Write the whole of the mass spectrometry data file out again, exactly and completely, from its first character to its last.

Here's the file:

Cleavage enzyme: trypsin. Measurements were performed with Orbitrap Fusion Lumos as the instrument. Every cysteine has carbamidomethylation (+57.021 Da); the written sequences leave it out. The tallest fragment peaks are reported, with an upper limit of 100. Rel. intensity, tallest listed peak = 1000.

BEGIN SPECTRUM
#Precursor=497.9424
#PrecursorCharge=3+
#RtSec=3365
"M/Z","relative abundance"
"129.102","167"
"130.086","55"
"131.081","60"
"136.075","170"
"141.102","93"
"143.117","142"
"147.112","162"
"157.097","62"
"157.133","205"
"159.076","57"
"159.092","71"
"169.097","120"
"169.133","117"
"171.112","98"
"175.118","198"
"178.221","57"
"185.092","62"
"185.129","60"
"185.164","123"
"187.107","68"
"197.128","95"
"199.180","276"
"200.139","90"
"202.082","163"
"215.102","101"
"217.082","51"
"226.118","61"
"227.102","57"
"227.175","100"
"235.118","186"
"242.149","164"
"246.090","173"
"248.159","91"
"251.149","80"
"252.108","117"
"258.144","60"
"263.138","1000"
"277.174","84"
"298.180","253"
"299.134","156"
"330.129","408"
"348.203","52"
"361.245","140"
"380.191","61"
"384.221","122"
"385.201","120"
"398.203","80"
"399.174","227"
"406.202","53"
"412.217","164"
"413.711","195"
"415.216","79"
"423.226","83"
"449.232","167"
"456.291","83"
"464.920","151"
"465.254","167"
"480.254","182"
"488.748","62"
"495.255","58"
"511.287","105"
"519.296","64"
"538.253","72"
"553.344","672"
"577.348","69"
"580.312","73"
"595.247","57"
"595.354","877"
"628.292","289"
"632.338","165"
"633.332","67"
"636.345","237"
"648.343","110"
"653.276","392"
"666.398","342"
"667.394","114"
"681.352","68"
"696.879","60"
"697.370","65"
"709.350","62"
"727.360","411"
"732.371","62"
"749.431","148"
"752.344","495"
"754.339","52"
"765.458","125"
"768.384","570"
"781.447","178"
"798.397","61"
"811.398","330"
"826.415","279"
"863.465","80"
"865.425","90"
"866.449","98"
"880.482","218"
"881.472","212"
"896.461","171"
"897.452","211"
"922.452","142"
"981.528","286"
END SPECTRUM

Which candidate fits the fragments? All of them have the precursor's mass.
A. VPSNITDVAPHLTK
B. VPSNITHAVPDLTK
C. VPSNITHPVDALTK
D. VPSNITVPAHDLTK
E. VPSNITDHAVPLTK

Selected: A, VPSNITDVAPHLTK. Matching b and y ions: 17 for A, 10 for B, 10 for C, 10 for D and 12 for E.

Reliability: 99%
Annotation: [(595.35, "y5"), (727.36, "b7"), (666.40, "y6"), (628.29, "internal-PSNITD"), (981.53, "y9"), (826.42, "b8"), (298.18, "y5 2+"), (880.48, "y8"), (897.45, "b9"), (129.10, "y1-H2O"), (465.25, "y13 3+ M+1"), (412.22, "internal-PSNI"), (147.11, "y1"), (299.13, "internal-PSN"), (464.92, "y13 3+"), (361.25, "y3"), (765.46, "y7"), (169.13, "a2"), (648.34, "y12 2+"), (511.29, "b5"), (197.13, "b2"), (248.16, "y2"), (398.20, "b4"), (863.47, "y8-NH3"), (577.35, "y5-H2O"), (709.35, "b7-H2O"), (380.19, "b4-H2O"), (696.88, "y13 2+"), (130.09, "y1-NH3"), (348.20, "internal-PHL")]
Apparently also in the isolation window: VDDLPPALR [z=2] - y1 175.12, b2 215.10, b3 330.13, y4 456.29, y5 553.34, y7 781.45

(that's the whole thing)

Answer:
Cleavage enzyme: trypsin. Measurements were performed with Orbitrap Fusion Lumos as the instrument. Every cysteine has carbamidomethylation (+57.021 Da); the written sequences leave it out. The tallest fragment peaks are reported, with an upper limit of 100. Rel. intensity, tallest listed peak = 1000.

BEGIN SPECTRUM
#Precursor=497.9424
#PrecursorCharge=3+
#RtSec=3365
"M/Z","relative abundance"
"129.102","167"
"130.086","55"
"131.081","60"
"136.075","170"
"141.102","93"
"143.117","142"
"147.112","162"
"157.097","62"
"157.133","205"
"159.076","57"
"159.092","71"
"169.097","120"
"169.133","117"
"171.112","98"
"175.118","198"
"178.221","57"
"185.092","62"
"185.129","60"
"185.164","123"
"187.107","68"
"197.128","95"
"199.180","276"
"200.139","90"
"202.082","163"
"215.102","101"
"217.082","51"
"226.118","61"
"227.102","57"
"227.175","100"
"235.118","186"
"242.149","164"
"246.090","173"
"248.159","91"
"251.149","80"
"252.108","117"
"258.144","60"
"263.138","1000"
"277.174","84"
"298.180","253"
"299.134","156"
"330.129","408"
"348.203","52"
"361.245","140"
"380.191","61"
"384.221","122"
"385.201","120"
"398.203","80"
"399.174","227"
"406.202","53"
"412.217","164"
"413.711","195"
"415.216","79"
"423.226","83"
"449.232","167"
"456.291","83"
"464.920","151"
"465.254","167"
"480.254","182"
"488.748","62"
"495.255","58"
"511.287","105"
"519.296","64"
"538.253","72"
"553.344","672"
"577.348","69"
"580.312","73"
"595.247","57"
"595.354","877"
"628.292","289"
"632.338","165"
"633.332","67"
"636.345","237"
"648.343","110"
"653.276","392"
"666.398","342"
"667.394","114"
"681.352","68"
"696.879","60"
"697.370","65"
"709.350","62"
"727.360","411"
"732.371","62"
"749.431","148"
"752.344","495"
"754.339","52"
"765.458","125"
"768.384","570"
"781.447","178"
"798.397","61"
"811.398","330"
"826.415","279"
"863.465","80"
"865.425","90"
"866.449","98"
"880.482","218"
"881.472","212"
"896.461","171"
"897.452","211"
"922.452","142"
"981.528","286"
END SPECTRUM

Which candidate fits the fragments? All of them have the precursor's mass.
A. VPSNITDVAPHLTK
B. VPSNITHAVPDLTK
C. VPSNITHPVDALTK
D. VPSNITVPAHDLTK
E. VPSNITDHAVPLTK

Selected: A, VPSNITDVAPHLTK. Matching b and y ions: 17 for A, 10 for B, 10 for C, 10 for D and 12 for E.

Reliability: 99%
Annotation: [(595.35, "y5"), (727.36, "b7"), (666.40, "y6"), (628.29, "internal-PSNITD"), (981.53, "y9"), (826.42, "b8"), (298.18, "y5 2+"), (880.48, "y8"), (897.45, "b9"), (129.10, "y1-H2O"), (465.25, "y13 3+ M+1"), (412.22, "internal-PSNI"), (147.11, "y1"), (299.13, "internal-PSN"), (464.92, "y13 3+"), (361.25, "y3"), (765.46, "y7"), (169.13, "a2"), (648.34, "y12 2+"), (511.29, "b5"), (197.13, "b2"), (248.16, "y2"), (398.20, "b4"), (863.47, "y8-NH3"), (577.35, "y5-H2O"), (709.35, "b7-H2O"), (380.19, "b4-H2O"), (696.88, "y13 2+"), (130.09, "y1-NH3"), (348.20, "internal-PHL")]
Apparently also in the isolation window: VDDLPPALR [z=2] - y1 175.12, b2 215.10, b3 330.13, y4 456.29, y5 553.34, y7 781.45